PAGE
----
About a dozen military veterans have locked themselves inside a caged boxing ring, in a rough part of San Diego, and they’re starting to throw punches. It’s therapeutic, they say.

"A lot of people say, ‘You guys are punching each other in the face. How is that helpful?’ " says Aaron Espinoza, a former Marine. "But it’s a respect thing, it’s mutual. I have to push him, he has to push me to get better."

Espinoza is a regular at P.O.W., which stands for Pugilistic Offensive Warrior, a mixed martial arts training session that’s free for veterans. Iraq veteran Todd Vance founded the group after his own struggle with post-traumatic stress disorder, or PTSD.

"I was in a dark place for a long time and I personally used mixed martial arts to get myself back on track," says Vance. "Once I got back on track I went to school — studying social work."

First Rule Of The Fight Club: You Must Be A Veteran

Photo Credit: David Gilkey/NPR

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The world’s most widely used insecticides have contaminated the environment across the planet so pervasively that global food production is at risk. Full story here


The world’s most widely used insecticides have contaminated the environment across the planet so pervasively that global food production is at risk. Full story here



For all the scientific breakthroughs and high-tech communication advances, simple gatherings on a veranda or under a shade tree remain among the most effective ways to spread the word about the importance of good nutrition in improving maternal and infant health. It works all over the world, be it in Uganda, India, Guatemala or Chicago.

Read more from Pulitzer Center grantee Roger Thurow in his project: 1,000 Days: To Save Women, Children and the World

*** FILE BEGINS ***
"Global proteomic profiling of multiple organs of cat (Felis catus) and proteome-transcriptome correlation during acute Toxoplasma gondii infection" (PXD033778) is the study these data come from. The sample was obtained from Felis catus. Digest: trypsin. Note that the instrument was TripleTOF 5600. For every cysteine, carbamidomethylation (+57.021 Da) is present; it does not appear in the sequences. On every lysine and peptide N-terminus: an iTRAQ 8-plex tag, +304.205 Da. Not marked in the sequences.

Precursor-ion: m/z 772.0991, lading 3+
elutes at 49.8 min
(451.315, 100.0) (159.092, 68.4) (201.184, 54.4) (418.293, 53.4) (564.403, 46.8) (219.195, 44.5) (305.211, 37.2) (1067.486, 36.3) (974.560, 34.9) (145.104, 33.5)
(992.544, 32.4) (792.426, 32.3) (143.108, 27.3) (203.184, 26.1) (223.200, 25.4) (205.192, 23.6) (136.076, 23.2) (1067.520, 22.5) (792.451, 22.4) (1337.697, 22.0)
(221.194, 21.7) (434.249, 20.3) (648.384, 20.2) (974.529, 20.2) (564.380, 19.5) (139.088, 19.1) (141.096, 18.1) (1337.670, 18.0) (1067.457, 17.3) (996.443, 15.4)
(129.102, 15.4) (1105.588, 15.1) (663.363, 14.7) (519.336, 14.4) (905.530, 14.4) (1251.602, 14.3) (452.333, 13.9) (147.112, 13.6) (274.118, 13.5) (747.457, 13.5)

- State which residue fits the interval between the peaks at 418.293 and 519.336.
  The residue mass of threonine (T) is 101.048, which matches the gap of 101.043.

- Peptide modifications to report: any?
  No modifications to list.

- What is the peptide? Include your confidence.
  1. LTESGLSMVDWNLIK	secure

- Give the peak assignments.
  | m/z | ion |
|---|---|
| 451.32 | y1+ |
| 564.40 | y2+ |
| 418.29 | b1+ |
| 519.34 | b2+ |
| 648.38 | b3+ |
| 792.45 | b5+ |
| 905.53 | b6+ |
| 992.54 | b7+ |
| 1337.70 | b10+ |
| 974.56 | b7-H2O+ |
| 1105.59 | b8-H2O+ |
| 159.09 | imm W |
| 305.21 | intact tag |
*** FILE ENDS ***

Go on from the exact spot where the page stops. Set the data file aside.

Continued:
Artist Loren Stump specializes in a form of glasswork called murrine, where rods of glass are melted together and then sliced to reveal elaborate patterns and forms. While the murrina process appeared in the Mideast some 4,000 years ago, Stump has perfected his own technique over the past 35 years to the point where he can now layer entire portraits and paintings in glass before slicing them to see the final results.

Posted to Cross Connect by Sunil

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Skunk Bear’s “Father of the Week” designed a bionic pancreas.

Ed Damiano’s son David was diagnosed with Type 1 diabetes when he was 11 months old. So Ed started to develop a system he calls a “bionic pancreas” — It’s designed to help people better manage their blood sugar.

He’s racing to get it approved by the Food and Drug Administration before his son leaves for college in three years.

Read the full story, from NPR’s Rob Stein, here.


  • Ed tests tubing for his son’s insulin pump.
  • A pump that uses the hormone glucagon to help provide better blood sugar control.
  • David wears a transmitter on his abdomen that sends data on his glucose levels to a monitoring unit.
  • Ed Damiano and his son David, 15, play basketball at home in Acton, Mass.

Credit: Ellen Webber for NPR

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Fishermen have found fortune and adventure in the frigid waters of the Bering Sea. But ocean acidification caused by carbon emissions has begun to alter the chemistry of the North Pacific, posing threat for Alaska’s crabs. PBS NewsHour’s Ray Suarez reports in collaboration with the Pulitzer Center on Crisis Reporting and The Seattle Times.


It didn’t take long for researchers examining the tiny sea snails to see something amiss.

The surface of some of their thin outer shells looked as if they had been etched by a solvent. Others were deeply pitted and pocked.

These translucent sea butterflies known as pteropods, which provide food for salmon, herring and other fish, hadn’t been burned in some horrific lab accident.

They were being eaten away by the Pacific Ocean.

Learn more about ocean acidification with Pulitzer Center grantees Craig Welch and Steve Ringman in “Sea Change: The Pacific’s Perilous Turn